advertisement
advertisement

How a startup’s first big customer can make or break success

Founders need a compelling product story to win a marquee customer—and then turn that initial partnership into marketing gold.

How a startup’s first big customer can make or break success
[Photo: fauxels/Unsplash]

As a startup founder, landing your first big customer can feel like a chicken-and-the-egg scenario: big brands want to see case studies to prove the value of your product before they sign a contract, but you need brand name customers to feature as case studies. Once you ink your first deal and make that organization successful, however, that prospect can serve as validation for future customers of what your product can do.

advertisement
advertisement

This dynamic means it’s critical for entrepreneurs to make their first customers successful early on. In this week’s episode of Zero to IPO, we talked to Beth Comstock, the former vice chair of GE and the author of Imagine It Forward, and Jasmine Crowe, the founder and CEO of Goodr. They shared advice for other entrepreneurs on storytelling, building strong relationships with customers, and getting the highest possible ROI from customer contracts and case studies.

If you can’t tell it, you can’t sell it

One of the most important elements of a strong customer pitch is your story. Throughout her career, Comstock has seen both big and small companies mistakenly focus on a feature or the “gee whiz” factor when they talk to a prospect. Instead of focusing on functionality alone, she suggests that founders tell a story about a problem customers are facing, and show them how their product or service can solve it. 

The story doesn’t need to be true yet; it can be aspirational and discuss a challenge your customer will face in the future. Comstock says visionary storytelling is where entrepreneurs tend to get nervous. If you’re in this situation, think of yourself “building a future,” not explaining a current reality. It shows powerful vulnerability to tell a customer you need their help to make that future happen.

Never give your product away for free

When you pitch a customer on a vision for a product or service, they might be tentative about purchasing it if they don’t have enough proof of its value. An excellent way to lower their risk is to offer a pilot program or trial period. Crowe was able to secure one of her first big customers for Goodr this way. Goodr redistributes surplus food from businesses to nonprofit organizations who then share it with people suffering from food insecurity. When Crowe pitched her service to the Atlanta Airport (ATL), she hadn’t worked with any airports before, so she couldn’t provide a directly relevant case study. Instead, she offered a three-month paid pilot program, and it became a great success. Goodr still works with ATL to this day, and the airport recently extended its contract.

The “paid” pilot is crucial. As humans, we are inclined to be supportive and positive. Let’s face it: it’s easier to say “sure I will try your product” than “no, I don’t like your idea and I don’t want to try it out,” especially when the product is free. So, if there is no downside, human nature will always encourage early prospects to always say “yes, this is a great idea.” Separating someone from their wallet is hard, but it will bring out a real conversation about value. If you offer a free trial, you’re sending a signal that your offering isn’t that valuable.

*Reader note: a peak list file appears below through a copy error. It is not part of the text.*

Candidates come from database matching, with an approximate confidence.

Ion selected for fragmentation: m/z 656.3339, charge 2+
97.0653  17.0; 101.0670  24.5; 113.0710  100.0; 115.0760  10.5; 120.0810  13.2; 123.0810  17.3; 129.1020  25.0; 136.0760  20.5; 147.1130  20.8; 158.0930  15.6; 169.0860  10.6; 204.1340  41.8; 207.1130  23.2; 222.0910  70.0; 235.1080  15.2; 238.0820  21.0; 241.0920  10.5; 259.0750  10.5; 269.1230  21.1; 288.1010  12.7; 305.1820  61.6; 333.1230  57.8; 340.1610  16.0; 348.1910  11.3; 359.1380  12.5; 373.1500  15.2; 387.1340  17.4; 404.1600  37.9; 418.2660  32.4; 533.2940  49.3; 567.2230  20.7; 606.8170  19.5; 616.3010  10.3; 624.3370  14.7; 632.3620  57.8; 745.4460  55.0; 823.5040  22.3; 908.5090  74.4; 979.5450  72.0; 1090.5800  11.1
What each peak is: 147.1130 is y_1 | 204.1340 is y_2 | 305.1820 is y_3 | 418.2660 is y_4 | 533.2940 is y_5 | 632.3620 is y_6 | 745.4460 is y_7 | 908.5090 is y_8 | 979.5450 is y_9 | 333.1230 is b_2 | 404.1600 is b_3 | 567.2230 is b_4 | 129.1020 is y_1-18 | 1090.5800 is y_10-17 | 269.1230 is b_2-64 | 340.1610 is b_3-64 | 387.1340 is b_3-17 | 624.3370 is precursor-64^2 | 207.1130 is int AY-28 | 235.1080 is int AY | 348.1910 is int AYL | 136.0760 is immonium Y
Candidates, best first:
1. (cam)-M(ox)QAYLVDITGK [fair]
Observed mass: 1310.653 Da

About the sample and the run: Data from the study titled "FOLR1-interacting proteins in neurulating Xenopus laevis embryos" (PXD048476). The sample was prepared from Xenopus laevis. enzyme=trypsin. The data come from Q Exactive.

As a founder, your time is your most precious asset, so you need to focus on committed customers, not free opportunities. You also need valuable feedback and input from early customers, and folks will spend a lot more time and effort on your product and giving you that critical feedback if they are paying you. Follow Crowe’s lead and provide some other incentive to lower the risk for the prospective customer, such as a short-term contract. 

advertisement

Bake in customer marketing from the onset

Whenever possible, bake references and marketing opportunities directly into your contracts with customers. Comstock says that founders are often hesitant to ask their customers to participate in marketing campaigns, but once you have their agreement in writing, the ask is simply a follow-up.

Start by requesting the customer’s permission to put their logo and a quote on your website. If you can, push for a full case study articulating the problems the customer was trying to solve, their opportunity, and how you helped them accomplish their initiatives. And once you make them successful, ask them to take a few reference calls with prospective customers or the media so you can amplify their story.

Crowe baked customer marketing into her deal with ATL, and the payoff was significant: Oprah’s network, O, did a feature on Goodr, and filmed it at the airport, talking to concessionaires producing the food that Goodr redistributes. Over time, ATL’s feedback and testimonials have provided multiple inroads for Goodr at other airports and large organizations.

Your first big customer will be your marquee case study, and if leveraged correctly, will help you win many new prospects. But new entrepreneurs face many obstacles on the road to signing that first big contract. If you paint a picture of what problem your business can solve, lower the initial risk for a prospect, and bake marketing opportunities into your contracts, you’ll set yourself up for successful deals in the future. 


Frederic Kerrest is the executive vice chairman, chief operating officer, and cofounder of Okta. You can listen to Zero to IPO and the full “Imagine It Forward and Goodr” episode wherever you get your podcasts.

advertisement
advertisement

Attend Innovation Festival keynotes with Robert Downey Jr. and Janelle Monáe for free. Claim your pass now.